The conclusion is that brands that change up the mix of their
posts to rely less on the ones that saw the biggest drops in
exposure can maintain their newsfeed reach at above 12% and thus
use "paid advertising as a supplement, rather than a full
replacement," according to the paper.
"If you reallocate, you can make some of [your reach] back so
it's not 40% that you'll have to go out and pay for," said Brandon
Fischer, Group M Next's Director of Predictive Insights. "You'll
still need to supplement with some kind of paid strategy."
Group M Next didn't provide a list of brands in the study but
says they represent a cross section of categories and have Facebook
fan bases in the multiple millions at the upper end. Group M
agencies MindShare, Maxus, Mediacom and MEC boast clients like
Unilever, IBM and Volkswagen.
The findings are at odds with Facebook's continued rebuttal of
the contention that organic posts are reaching a smaller portion of
fans. (The related inference it most objects to is that the change
was made to encourage use of its ad product "promoted posts" to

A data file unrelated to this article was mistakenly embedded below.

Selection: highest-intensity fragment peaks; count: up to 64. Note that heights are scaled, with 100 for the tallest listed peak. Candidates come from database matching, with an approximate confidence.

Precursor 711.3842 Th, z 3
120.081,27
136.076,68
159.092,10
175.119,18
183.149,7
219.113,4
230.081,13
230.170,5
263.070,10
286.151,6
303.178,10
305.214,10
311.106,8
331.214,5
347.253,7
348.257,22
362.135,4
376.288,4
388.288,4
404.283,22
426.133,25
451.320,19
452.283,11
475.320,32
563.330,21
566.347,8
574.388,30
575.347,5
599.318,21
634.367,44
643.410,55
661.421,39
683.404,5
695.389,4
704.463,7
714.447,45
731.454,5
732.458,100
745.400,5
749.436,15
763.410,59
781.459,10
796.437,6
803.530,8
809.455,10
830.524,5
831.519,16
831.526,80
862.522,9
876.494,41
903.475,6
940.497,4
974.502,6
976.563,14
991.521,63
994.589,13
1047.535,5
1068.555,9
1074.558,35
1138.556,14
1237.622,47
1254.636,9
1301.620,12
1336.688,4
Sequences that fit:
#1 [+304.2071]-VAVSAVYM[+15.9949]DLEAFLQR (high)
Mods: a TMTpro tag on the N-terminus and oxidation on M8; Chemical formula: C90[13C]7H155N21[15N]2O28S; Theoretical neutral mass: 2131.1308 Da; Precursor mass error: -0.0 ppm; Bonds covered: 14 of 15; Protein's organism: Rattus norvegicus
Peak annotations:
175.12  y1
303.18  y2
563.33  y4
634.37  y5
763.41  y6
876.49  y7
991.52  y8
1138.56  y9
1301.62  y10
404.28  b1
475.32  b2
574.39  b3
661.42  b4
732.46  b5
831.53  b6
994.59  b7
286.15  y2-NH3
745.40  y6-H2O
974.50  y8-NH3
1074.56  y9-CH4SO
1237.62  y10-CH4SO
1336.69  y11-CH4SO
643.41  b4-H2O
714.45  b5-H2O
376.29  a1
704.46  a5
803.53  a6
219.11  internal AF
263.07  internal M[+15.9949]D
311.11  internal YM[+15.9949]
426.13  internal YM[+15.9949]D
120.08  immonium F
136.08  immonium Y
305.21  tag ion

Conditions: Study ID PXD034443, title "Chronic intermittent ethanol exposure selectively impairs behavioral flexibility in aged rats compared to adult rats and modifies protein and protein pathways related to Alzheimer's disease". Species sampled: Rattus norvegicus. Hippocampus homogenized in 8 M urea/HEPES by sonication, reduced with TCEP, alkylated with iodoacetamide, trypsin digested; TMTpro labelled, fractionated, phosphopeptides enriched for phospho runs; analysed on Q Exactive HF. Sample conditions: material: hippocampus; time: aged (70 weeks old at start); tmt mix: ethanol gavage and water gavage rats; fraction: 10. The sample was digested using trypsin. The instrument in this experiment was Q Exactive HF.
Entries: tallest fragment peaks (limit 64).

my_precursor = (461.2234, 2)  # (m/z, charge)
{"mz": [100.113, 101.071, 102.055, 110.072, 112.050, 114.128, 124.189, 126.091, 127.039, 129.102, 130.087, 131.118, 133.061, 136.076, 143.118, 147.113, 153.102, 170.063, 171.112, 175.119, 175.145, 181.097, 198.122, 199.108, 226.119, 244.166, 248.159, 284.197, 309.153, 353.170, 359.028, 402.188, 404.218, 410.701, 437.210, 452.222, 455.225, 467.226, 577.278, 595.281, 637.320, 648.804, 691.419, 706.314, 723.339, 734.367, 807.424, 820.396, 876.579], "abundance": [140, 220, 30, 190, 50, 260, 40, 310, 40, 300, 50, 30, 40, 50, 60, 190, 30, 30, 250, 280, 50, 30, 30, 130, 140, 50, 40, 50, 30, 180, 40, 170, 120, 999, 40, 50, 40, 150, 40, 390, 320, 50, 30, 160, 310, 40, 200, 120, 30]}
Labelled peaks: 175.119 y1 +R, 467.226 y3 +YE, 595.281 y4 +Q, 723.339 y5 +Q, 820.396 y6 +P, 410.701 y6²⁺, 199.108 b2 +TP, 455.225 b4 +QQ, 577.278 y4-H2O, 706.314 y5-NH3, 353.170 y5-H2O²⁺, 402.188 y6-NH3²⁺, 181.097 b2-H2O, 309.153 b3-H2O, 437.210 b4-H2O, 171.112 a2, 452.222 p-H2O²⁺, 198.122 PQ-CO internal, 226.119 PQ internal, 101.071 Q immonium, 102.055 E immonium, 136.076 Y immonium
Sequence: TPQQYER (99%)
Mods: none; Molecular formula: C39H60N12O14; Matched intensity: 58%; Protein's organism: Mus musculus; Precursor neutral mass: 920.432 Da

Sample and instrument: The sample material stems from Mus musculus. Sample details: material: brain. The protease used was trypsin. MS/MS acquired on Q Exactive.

offset the lost reach.) Facebook contends that algorithmic changes
were made to weed out spammy, non-engaging content, but that median
reach of pages hasn't changed.
"A few times a year we perform quality checks on the news feed
algorithm to ensure high-quality and relevant posts," Facebook said
in a statement. "Based on a recent quality check, we made an
adjustment to the news feed algorithm to respond to the negative
feedback signals of spam and people hiding posts. Current signals
show the adjustment has been successful. Median reach of Facebook
pages has remained the same, while spam complaints and stories
hidden by users have fallen significantly."
But if the higher post engagement Group M Next observed is true
across a wide spectrum of pages, the case can also be made that
Facebook's news-feed algorithm changes are a net positive for